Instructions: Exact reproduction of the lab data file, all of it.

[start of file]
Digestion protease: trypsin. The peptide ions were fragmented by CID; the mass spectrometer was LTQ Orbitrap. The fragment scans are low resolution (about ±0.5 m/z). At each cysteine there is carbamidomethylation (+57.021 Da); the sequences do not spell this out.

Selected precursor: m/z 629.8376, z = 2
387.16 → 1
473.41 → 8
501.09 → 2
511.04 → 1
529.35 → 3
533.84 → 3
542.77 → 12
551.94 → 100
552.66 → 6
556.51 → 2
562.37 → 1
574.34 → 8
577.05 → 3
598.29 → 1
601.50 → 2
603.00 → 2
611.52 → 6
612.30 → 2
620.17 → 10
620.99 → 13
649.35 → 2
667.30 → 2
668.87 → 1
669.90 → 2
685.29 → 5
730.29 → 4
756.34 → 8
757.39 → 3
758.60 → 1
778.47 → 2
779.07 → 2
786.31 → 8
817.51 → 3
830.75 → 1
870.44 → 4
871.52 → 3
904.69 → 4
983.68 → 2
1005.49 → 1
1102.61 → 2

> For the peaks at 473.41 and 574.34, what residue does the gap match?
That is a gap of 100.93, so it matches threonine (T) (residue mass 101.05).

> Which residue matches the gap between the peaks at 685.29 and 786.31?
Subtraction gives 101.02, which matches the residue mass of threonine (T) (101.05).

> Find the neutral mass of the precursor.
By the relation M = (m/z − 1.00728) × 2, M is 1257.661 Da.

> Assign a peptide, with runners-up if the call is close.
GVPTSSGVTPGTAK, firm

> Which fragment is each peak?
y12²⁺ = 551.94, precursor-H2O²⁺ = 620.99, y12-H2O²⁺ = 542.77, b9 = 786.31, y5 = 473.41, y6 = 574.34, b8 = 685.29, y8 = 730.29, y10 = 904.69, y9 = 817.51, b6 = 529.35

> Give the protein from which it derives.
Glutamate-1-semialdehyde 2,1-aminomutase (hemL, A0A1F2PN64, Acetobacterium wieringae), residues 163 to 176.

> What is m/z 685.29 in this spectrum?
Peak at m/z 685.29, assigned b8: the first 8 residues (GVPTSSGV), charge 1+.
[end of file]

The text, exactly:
Digestion protease: trypsin. The peptide ions were fragmented by CID; the mass spectrometer was LTQ Orbitrap. The fragment scans are low resolution (about ±0.5 m/z). At each cysteine there is carbamidomethylation (+57.021 Da); the sequences do not spell this out.

Selected precursor: m/z 629.8376, z = 2
387.16 → 1
473.41 → 8
501.09 → 2
511.04 → 1
529.35 → 3
533.84 → 3
542.77 → 12
551.94 → 100
552.66 → 6
556.51 → 2
562.37 → 1
574.34 → 8
577.05 → 3
598.29 → 1
601.50 → 2
603.00 → 2
611.52 → 6
612.30 → 2
620.17 → 10
620.99 → 13
649.35 → 2
667.30 → 2
668.87 → 1
669.90 → 2
685.29 → 5
730.29 → 4
756.34 → 8
757.39 → 3
758.60 → 1
778.47 → 2
779.07 → 2
786.31 → 8
817.51 → 3
830.75 → 1
870.44 → 4
871.52 → 3
904.69 → 4
983.68 → 2
1005.49 → 1
1102.61 → 2

> For the peaks at 473.41 and 574.34, what residue does the gap match?
That is a gap of 100.93, so it matches threonine (T) (residue mass 101.05).

> Which residue matches the gap between the peaks at 685.29 and 786.31?
Subtraction gives 101.02, which matches the residue mass of threonine (T) (101.05).

> Find the neutral mass of the precursor.
By the relation M = (m/z − 1.00728) × 2, M is 1257.661 Da.

> Assign a peptide, with runners-up if the call is close.
GVPTSSGVTPGTAK, firm

> Which fragment is each peak?
y12²⁺ = 551.94, precursor-H2O²⁺ = 620.99, y12-H2O²⁺ = 542.77, b9 = 786.31, y5 = 473.41, y6 = 574.34, b8 = 685.29, y8 = 730.29, y10 = 904.69, y9 = 817.51, b6 = 529.35

> Give the protein from which it derives.
Glutamate-1-semialdehyde 2,1-aminomutase (hemL, A0A1F2PN64, Acetobacterium wieringae), residues 163 to 176.

> What is m/z 685.29 in this spectrum?
Peak at m/z 685.29, assigned b8: the first 8 residues (GVPTSSGV), charge 1+.